by Gregory Simpson

Editor's Letter

Road freight industry at crossroads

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Welcome to another edition of Road Ahead magazine. We continue to grapple with challenging times in the road freight industry, an economic downturn plaguing many sectors and brutal attacks on vehicles and foreign drivers.

The attacks on foreign drivers in South Africa (SA) have once again put a spotlight on the disgruntled sections of the workforce’s inability to communicate effectively, in a non-violent manner. Brutality appears to be the only language of the day, with reportedly over 200 foreign drivers being killed in petrol bombing attacks over the last 16 months.

Police investigations appear to be ineffective in curbing this alarming trend, and slow in bringing the perpetrators to justice.

The problem and the solution are simple. Too many South Africans have a sense of job entitlement, which is fostered by populist politicians and their empty promises. Instead of understanding that you need to work harder to protect your job in a competitive environment, some local drivers and associations reportedly prefer to resort to mafia style violence to eliminate the competition.

The main reason companies employ foreign nationals is that they often work harder, and are not tied down by over-zealous unions. You could argue that companies can pay them less too, and in the case of illegal immigrants, are not covered by employment laws.

By disrupting the important N3 supply chain; these thugs are ultimately shrinking the employment pool for everybody. I’ve never been able to understand the thought process behind using violence as an economic negotiating tool, especially as SA’s economy teeters on the brink of wholesale disaster, held together by the thread of integrity that our president offers to the international community.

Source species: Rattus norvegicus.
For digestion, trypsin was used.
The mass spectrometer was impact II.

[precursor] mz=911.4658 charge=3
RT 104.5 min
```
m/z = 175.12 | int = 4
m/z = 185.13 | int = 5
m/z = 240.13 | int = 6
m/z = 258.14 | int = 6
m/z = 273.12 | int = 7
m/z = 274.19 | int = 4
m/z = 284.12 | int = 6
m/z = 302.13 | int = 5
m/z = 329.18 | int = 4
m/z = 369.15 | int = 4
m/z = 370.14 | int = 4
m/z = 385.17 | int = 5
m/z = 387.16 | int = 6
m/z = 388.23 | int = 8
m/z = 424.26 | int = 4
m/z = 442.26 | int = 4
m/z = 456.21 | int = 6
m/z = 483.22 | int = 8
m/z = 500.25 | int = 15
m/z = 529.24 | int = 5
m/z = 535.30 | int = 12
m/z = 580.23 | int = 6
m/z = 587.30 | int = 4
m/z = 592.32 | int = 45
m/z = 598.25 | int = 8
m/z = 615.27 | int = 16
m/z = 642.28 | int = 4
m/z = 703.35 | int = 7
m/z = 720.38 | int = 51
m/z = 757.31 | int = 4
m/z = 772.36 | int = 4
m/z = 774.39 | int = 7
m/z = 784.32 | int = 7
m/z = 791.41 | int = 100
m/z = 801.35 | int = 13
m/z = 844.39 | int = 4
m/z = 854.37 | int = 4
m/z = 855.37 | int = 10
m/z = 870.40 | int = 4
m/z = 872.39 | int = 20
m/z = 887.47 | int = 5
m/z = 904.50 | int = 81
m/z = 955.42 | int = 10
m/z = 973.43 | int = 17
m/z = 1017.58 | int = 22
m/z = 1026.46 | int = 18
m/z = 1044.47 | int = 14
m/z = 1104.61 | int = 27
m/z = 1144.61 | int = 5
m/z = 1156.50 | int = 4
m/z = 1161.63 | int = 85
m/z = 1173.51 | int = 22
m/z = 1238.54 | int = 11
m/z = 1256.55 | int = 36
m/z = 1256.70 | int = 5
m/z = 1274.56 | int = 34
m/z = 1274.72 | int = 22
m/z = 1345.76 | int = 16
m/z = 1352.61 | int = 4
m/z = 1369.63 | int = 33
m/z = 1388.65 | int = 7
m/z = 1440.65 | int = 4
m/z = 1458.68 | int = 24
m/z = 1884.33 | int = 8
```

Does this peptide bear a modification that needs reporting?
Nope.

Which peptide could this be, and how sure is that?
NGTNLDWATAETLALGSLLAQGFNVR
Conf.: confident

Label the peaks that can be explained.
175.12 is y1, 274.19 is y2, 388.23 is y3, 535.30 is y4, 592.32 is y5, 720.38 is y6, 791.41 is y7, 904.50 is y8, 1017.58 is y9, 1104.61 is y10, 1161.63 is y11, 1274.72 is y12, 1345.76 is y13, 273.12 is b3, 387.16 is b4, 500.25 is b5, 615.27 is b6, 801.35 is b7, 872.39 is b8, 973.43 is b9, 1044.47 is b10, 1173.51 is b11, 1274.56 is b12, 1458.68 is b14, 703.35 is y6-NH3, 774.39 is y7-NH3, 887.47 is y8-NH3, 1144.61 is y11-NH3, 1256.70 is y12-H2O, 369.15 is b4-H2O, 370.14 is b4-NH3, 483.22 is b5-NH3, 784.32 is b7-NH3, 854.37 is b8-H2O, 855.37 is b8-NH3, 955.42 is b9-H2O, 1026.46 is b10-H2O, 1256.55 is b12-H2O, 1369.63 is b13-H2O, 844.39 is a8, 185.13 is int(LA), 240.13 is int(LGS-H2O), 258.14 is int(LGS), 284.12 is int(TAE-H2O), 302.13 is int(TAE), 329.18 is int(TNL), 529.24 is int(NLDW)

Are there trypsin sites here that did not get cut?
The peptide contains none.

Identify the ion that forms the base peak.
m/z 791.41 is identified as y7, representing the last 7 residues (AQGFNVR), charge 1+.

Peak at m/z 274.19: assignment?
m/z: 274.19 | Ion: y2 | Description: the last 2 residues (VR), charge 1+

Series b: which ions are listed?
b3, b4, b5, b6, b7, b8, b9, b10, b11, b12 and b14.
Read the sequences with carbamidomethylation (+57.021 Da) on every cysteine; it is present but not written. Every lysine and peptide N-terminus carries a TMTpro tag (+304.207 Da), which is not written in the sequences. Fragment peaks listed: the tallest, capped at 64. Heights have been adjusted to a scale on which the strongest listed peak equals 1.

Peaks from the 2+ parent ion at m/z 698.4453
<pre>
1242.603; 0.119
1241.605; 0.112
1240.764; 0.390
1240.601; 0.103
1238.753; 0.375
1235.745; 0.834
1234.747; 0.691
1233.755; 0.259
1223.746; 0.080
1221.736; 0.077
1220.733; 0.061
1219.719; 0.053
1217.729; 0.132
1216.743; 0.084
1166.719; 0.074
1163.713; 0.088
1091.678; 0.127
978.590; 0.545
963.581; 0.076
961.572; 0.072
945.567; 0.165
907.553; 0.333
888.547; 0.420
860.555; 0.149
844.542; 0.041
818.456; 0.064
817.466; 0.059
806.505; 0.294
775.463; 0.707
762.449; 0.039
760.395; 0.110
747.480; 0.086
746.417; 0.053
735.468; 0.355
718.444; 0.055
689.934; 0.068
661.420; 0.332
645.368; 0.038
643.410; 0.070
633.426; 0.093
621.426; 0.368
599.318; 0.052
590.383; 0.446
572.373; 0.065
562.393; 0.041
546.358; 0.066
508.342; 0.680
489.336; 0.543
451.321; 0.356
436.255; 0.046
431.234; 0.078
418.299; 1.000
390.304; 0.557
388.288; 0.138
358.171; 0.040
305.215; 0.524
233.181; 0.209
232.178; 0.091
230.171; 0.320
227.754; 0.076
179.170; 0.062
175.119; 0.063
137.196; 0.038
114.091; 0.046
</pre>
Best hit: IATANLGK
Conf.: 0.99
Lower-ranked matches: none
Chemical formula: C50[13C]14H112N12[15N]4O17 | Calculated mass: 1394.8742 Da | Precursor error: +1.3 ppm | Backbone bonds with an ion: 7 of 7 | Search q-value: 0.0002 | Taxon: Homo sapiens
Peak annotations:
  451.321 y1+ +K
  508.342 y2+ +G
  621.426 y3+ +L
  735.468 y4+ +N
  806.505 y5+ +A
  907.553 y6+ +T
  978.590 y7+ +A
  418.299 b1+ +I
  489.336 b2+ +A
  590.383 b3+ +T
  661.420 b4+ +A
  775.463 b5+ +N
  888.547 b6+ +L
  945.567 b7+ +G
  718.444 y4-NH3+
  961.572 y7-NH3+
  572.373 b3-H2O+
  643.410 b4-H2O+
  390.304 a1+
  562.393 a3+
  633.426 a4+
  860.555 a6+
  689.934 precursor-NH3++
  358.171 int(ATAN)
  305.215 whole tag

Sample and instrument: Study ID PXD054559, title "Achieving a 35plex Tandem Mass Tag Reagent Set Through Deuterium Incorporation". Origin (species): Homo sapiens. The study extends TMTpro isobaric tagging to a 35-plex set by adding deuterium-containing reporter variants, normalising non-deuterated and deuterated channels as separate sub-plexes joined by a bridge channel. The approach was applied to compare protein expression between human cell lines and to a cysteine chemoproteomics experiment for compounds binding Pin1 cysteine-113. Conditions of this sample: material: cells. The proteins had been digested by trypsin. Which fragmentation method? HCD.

On the positive side, it was heartening to see medium duty truck sales improve over the second quarter of the year, while passenger car and heavy duty truck sales took a hiding.

With the spate of truck torching it is little wonder that companies are putting the brakes on new truck orders, with a wait and see approach, for now. It was hoped that the peaceful elections in May would bring a positive economic upswing, but sadly, political horseplay always slows the beat of business, which is bad for everybody.

Not to mention the damage that xenophobic attacks are having on our reputation north of border, and our ability to remain a premier gateway. If SA continues to be a difficult place to do import/export business, the main ports of Namibia and Mozambique will gladly take the customers away.

It is time that we all worked together and don’t re-make many of the mistakes of the past. Give the economy some breathing room to flourish. Sadly, too many leaders put their own personal gain ahead of sustainability and true nation building.

Gregory Simpson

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Issue 70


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